When it comes to weight loss, some people may hope to get rid of fat in a particular area. But, despite their best efforts, it seems that spot training one specific part of a body just isn’t possible. So, how can you shift the pounds? A number of fitness experts have advised monitoring your diet, in order to seek overall fat loss.
Aroosha Nekonam, a personal trainer at Ultimate Performance has told Express.co.uk that the key is to create a calorific deficit through nutrition – as well as weight training a number of times per week.
She recommended tucking into good quality protein, fats, and unprocessed carbohydrates.
Another top tip is reducing stress levels, in order to “lose fat efficiently”.
There are also a number of compound movements a person can do, which may promote fat loss.
In an exclusive interview, Rugby World Cup champion and personal trainer Vicky Fleetwood, who’s is also an OPRO ambassador, emphasised the importance of protein.
However, while it’s an important food group, Vicky explained that there’s only so much that will be beneficial.
You don’t want [your diet] to be an excess of protein because there’s only so much that your body can actually use
“You want it to be high in protein, but at the same time, you don’t want it to be an excess of protein because there’s only so much that your body can actually use,” she said.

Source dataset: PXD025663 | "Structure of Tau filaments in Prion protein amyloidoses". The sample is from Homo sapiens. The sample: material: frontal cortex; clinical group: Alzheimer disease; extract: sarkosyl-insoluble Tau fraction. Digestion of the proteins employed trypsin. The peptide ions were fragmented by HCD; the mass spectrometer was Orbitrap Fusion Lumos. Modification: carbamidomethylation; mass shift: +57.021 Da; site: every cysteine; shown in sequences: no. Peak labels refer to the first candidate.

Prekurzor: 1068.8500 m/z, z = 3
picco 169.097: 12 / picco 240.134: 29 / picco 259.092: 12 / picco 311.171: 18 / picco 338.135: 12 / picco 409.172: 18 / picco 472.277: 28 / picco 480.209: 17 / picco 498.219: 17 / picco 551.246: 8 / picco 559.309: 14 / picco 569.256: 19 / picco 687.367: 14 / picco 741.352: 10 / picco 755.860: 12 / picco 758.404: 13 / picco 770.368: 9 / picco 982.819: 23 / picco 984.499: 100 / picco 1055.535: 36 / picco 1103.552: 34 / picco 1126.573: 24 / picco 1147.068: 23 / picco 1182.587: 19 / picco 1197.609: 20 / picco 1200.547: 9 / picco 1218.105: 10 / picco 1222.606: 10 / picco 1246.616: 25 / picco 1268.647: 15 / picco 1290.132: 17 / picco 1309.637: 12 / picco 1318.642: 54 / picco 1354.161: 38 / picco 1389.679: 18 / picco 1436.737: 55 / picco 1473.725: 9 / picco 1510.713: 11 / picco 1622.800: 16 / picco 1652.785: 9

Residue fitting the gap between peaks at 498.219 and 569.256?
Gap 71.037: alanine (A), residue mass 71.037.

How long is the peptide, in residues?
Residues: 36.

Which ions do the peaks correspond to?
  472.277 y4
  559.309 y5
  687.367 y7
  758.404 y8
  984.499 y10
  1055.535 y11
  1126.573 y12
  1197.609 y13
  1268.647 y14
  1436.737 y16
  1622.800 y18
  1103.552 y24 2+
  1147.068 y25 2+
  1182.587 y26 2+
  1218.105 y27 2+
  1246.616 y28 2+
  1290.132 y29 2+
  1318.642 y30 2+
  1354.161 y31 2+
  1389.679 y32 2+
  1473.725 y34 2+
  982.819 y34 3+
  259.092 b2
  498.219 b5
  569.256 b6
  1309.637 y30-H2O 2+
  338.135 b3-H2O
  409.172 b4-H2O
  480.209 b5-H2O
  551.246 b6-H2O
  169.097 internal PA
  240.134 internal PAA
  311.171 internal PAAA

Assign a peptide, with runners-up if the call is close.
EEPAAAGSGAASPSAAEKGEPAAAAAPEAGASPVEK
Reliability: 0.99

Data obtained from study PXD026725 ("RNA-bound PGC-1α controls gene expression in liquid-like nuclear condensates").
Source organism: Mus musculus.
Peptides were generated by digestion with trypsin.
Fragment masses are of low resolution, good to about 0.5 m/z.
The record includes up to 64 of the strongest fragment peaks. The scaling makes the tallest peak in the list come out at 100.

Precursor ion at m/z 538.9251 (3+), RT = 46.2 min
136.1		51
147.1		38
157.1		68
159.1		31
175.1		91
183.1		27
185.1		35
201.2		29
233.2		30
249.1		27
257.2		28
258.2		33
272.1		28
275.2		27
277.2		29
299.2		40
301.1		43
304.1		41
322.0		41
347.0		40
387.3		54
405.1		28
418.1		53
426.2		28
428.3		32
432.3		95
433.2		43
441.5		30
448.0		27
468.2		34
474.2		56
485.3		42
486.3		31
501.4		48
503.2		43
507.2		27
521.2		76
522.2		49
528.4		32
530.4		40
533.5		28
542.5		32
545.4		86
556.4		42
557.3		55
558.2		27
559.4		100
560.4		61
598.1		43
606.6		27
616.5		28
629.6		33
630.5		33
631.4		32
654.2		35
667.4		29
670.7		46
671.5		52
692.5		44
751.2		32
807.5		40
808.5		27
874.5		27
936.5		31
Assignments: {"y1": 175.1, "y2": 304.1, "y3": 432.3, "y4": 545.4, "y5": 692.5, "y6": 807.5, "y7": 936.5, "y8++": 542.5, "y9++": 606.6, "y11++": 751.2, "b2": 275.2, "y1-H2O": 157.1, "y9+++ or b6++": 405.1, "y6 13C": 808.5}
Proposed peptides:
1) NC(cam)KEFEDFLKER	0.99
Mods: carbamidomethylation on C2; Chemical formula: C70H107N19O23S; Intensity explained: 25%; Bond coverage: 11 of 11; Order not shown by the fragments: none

“The rest, your body will excrete.
“You can get a formula online for what will be perfect for you.”
A number of observational studies show that people who eat more protein typically have less abdominal fat than those who eat a lower-protein diet, Healthline report.
The aforementioned research can be seen in the reports titled “Quality protein intake is inversely related with abdominal fat”, “Protein intake is inversely associated with abdominal obesity in a multi-ethnic population”, and “Intake of macronutrients as predictors of 5-y changes in waist circumference”.
Sources of protein
The National Health Service (NHS) website highlights some foods which are particularly good sources of protein.
These include lean cutes of meat and skinless poultry.
Eggs and fish are also considered protein-rich foods.
Pulses, such as beans, peas, and lentils, are also recognised for being a source of protein.
What’s more, the NHS points out that this food group tends to be naturally very low in fat, while being high in fibre, protein, vitamins, and minerals.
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